The principal practical effect of the Bill would be to allow some of the 25 or so boys under 14 who are convicted each year of indecent assault to be convicted of rape if that, rather than indecent assault, is what they have done. That is surely desirable. It will allow justice to be done to the victim of the crime to whom the lesser charge is a grave insult. Rape causes terrible distress. That distress is compounded if victims find that their assailants cannot be charged or convicted of the offence which they have actually committed. Victims' confidence that the law properly recognises their ordeal will be improved and their recovery may be assisted.
The Bill will not affect the sentences to which the perpetrator may be liable as indecent assault already attracts the maximum allowed for boys under the age 296 of 14. This Bill is not the place to consider sentencing. It is limited in scope, and sentencing is, in any event, a matter for the Government. However, I understand that the Government are working on proposals for a new sentence to provide education and training in a secure setting for juveniles who persistently offend. More importantly in this particular context, they are also considering the adequacy of the scope of detention under Section 53 of the Children and Young Persons Act 1933. At present, as far as 10 to 14 year-olds are concerned, such detention is available only for offences of murder and manslaughter.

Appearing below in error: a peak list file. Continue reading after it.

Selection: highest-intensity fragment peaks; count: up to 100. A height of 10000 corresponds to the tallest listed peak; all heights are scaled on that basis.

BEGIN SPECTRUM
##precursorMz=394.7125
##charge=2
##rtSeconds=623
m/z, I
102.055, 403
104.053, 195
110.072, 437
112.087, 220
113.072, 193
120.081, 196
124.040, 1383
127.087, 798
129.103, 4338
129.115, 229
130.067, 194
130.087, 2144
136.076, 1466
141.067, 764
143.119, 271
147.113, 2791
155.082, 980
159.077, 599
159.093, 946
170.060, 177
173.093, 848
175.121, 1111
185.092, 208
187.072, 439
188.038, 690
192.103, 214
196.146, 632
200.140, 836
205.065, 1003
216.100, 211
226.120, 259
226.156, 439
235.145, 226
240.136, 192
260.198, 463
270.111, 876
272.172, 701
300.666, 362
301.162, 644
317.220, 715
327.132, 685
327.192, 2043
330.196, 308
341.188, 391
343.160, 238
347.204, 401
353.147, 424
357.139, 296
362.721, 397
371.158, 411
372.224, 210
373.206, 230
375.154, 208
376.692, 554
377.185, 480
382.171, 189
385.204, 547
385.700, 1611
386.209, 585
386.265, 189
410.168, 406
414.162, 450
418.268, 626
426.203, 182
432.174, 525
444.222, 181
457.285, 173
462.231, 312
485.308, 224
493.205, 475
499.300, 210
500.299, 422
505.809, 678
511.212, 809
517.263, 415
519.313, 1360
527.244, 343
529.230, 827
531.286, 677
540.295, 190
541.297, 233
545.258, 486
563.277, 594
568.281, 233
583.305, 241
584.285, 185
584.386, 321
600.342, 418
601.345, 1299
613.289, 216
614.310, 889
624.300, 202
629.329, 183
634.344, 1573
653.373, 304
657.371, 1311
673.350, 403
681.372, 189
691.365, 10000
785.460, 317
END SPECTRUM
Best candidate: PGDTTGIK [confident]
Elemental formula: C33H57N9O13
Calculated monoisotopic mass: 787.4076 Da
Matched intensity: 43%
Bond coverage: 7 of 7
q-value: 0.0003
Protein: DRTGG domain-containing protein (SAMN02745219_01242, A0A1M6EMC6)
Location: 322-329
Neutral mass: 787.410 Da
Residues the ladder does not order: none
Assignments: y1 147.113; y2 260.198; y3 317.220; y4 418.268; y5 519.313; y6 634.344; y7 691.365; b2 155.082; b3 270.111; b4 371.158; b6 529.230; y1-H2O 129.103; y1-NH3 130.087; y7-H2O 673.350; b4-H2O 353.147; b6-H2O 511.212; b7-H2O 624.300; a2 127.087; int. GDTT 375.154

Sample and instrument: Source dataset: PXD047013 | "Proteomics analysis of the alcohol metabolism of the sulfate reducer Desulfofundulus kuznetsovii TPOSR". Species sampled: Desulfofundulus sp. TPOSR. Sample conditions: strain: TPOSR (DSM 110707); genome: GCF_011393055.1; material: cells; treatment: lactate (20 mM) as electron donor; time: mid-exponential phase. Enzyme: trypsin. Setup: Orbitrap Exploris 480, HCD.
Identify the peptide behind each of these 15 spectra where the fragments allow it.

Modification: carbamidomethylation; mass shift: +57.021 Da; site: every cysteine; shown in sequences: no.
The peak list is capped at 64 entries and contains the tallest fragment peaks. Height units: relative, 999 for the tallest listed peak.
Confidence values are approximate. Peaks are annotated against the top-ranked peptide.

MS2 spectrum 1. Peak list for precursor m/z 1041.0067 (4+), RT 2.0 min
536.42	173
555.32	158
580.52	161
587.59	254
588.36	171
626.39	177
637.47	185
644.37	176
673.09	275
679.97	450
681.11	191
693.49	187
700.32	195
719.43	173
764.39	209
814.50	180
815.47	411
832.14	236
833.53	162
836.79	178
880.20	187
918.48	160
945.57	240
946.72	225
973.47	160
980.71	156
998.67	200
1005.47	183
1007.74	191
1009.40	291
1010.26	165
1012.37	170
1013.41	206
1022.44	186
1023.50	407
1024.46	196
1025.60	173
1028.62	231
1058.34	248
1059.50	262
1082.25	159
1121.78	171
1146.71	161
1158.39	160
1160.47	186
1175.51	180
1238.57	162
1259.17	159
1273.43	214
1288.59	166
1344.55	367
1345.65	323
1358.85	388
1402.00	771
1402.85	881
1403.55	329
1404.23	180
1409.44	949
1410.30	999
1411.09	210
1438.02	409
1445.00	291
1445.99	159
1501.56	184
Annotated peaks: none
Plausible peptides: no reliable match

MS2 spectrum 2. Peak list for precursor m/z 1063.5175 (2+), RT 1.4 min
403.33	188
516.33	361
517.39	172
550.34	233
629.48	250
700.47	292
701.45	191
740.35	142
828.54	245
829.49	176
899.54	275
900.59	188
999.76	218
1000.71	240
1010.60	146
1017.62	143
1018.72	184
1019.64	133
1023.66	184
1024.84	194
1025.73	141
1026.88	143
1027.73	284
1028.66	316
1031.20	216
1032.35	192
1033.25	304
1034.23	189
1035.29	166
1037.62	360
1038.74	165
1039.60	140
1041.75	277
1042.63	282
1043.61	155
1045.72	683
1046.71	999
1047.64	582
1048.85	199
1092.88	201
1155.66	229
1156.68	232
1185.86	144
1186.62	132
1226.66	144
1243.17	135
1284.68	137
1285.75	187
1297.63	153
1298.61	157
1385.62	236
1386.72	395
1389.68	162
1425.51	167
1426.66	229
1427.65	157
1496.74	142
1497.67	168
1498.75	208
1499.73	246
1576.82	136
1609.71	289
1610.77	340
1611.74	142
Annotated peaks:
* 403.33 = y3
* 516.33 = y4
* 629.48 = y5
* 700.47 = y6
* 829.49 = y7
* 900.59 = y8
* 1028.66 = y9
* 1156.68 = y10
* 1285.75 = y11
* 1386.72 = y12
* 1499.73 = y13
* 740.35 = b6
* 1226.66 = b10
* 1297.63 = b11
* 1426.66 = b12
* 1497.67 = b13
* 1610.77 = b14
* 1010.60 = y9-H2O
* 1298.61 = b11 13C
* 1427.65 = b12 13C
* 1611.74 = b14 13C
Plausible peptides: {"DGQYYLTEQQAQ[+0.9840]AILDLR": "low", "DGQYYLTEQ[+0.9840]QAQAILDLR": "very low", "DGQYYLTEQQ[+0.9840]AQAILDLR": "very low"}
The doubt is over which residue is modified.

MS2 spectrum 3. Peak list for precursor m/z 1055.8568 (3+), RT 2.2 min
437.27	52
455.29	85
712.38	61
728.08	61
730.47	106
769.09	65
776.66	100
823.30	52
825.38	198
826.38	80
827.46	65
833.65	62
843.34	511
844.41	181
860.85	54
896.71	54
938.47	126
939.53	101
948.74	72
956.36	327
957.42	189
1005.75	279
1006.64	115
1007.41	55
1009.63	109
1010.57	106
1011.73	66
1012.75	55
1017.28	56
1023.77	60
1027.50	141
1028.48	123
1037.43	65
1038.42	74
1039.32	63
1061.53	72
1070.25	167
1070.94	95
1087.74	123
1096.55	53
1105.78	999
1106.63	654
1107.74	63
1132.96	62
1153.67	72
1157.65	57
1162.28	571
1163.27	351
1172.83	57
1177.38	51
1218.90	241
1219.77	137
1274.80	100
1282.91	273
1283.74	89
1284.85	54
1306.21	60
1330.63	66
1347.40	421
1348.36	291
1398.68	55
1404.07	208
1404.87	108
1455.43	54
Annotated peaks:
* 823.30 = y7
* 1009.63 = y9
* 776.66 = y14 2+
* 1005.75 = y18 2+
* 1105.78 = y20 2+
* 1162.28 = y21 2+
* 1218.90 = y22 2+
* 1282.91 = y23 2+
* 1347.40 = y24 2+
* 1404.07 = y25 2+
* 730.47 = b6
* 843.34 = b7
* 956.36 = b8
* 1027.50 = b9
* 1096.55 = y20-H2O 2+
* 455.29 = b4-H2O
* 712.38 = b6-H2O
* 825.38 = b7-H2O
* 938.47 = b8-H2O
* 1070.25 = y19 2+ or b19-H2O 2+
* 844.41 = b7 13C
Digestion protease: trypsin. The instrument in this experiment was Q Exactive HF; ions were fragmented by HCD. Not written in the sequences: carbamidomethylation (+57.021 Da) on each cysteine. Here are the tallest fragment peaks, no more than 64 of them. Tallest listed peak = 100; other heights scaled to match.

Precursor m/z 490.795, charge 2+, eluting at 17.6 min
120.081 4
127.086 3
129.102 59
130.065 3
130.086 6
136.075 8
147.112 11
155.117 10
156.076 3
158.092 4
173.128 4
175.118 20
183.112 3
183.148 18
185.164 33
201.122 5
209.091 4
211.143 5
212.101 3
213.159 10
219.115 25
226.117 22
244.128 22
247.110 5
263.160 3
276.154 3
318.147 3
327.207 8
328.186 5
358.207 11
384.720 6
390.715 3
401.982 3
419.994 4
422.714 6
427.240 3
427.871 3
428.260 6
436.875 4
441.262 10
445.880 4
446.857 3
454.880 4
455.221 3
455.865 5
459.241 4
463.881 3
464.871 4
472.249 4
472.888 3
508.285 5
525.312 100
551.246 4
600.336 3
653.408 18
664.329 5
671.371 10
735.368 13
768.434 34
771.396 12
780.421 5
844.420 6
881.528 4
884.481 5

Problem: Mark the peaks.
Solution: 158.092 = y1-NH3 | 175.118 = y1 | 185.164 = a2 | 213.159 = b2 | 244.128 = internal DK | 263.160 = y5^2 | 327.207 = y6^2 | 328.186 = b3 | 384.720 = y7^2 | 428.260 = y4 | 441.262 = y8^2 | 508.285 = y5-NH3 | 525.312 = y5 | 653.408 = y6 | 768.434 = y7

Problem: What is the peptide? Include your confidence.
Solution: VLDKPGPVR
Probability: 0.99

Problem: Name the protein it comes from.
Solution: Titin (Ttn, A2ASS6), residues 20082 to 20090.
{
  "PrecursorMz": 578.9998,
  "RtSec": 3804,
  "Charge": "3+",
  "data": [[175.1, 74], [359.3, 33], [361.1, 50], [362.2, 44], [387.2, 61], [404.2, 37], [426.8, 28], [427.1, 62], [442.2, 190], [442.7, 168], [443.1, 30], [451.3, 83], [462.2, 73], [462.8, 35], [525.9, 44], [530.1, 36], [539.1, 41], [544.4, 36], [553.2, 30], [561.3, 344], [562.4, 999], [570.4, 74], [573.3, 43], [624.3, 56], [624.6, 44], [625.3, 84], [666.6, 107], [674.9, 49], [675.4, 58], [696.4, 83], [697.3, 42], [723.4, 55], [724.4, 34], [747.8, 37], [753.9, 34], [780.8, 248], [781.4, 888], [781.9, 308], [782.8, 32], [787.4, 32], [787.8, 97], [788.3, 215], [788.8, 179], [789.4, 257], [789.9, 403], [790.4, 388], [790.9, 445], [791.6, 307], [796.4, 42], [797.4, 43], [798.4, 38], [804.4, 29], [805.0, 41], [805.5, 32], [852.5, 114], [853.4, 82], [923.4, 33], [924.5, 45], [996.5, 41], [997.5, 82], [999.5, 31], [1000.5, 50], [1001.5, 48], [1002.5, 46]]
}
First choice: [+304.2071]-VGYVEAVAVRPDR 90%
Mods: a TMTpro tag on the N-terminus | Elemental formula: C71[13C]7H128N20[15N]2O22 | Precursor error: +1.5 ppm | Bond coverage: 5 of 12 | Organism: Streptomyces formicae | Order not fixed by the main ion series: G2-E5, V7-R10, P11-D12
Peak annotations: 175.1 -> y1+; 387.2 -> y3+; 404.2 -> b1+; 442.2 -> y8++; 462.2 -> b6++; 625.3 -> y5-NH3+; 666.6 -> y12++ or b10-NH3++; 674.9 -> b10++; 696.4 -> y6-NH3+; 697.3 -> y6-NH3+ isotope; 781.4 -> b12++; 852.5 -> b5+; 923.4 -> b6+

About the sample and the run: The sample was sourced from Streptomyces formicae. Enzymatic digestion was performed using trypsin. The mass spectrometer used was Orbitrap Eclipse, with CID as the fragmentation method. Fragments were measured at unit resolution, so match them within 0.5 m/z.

The Bill will also apply to a number of other serious sexual offences which are, thankfully, relatively rare and where only a lesser charge is available at present.
The Bill extends to England and Wales only. In Scotland, there has never been the presumption of incapacity and the question of similar arrangements in Northern Ireland is for my right honourable friend the Secretary of State for Northern Ireland, who will no doubt wish to consider it in due course. I commend this modest but valuable Bill to the House.